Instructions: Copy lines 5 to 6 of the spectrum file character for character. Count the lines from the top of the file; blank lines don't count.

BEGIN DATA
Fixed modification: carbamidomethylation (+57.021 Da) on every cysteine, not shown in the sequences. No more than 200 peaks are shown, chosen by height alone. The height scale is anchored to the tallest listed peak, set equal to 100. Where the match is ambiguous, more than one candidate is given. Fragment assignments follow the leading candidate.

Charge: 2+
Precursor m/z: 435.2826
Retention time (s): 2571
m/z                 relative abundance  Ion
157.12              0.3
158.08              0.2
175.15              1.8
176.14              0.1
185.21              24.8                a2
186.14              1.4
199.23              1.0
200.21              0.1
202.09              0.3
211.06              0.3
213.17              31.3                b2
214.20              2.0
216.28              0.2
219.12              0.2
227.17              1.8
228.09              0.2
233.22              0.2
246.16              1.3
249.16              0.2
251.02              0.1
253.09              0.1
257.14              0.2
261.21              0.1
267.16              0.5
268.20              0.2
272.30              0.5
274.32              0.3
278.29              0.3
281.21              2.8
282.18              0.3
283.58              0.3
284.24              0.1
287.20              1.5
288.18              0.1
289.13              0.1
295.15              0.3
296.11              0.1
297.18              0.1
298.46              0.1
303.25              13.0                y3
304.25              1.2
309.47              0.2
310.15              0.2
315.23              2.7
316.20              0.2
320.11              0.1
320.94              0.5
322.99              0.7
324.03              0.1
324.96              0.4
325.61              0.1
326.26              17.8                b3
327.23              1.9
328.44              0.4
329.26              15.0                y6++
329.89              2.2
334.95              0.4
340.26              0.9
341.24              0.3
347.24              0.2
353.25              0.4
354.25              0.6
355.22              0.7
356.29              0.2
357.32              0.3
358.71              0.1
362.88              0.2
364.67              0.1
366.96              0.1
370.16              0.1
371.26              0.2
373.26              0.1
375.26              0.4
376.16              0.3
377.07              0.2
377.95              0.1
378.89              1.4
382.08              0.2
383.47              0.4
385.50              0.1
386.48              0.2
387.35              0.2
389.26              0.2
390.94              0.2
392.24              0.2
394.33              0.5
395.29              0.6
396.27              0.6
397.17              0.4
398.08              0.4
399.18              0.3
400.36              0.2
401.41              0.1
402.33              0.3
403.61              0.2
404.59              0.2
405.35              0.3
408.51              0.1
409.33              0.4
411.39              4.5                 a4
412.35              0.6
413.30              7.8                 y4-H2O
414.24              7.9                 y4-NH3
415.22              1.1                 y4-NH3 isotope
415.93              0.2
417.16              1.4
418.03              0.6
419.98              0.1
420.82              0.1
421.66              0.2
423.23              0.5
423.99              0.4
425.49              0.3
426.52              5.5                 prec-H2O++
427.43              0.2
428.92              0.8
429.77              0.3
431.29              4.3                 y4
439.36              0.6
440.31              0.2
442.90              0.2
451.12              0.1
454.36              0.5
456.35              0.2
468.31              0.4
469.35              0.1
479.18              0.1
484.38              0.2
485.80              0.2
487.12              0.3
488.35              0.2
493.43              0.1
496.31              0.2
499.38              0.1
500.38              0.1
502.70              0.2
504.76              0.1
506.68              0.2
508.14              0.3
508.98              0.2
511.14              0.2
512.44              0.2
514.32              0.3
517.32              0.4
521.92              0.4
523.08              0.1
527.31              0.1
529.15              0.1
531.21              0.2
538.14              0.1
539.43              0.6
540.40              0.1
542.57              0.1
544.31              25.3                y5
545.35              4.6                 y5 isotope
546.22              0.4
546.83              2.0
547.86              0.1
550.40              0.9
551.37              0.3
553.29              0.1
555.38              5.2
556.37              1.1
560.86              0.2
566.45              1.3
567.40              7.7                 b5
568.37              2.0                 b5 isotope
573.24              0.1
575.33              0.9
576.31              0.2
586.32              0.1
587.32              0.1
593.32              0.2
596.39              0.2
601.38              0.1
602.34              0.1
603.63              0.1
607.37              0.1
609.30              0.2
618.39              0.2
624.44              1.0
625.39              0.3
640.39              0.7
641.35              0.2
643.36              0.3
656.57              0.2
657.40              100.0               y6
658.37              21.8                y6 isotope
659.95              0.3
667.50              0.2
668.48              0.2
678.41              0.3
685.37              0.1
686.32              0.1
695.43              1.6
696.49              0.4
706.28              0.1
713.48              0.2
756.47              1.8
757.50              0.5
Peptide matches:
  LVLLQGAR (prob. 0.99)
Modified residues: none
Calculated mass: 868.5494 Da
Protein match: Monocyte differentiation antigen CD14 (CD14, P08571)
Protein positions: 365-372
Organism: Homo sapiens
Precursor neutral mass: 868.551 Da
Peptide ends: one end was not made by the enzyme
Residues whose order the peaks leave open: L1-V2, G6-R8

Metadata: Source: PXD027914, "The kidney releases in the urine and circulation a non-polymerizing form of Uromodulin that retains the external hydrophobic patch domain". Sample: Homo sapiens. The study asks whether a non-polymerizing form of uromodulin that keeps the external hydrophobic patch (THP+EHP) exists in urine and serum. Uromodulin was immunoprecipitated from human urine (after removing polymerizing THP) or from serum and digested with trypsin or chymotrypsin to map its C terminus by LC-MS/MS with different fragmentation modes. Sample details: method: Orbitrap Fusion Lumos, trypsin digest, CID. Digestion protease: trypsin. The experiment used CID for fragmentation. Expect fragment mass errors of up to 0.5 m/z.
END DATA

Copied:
m/z                 relative abundance  Ion
157.12              0.3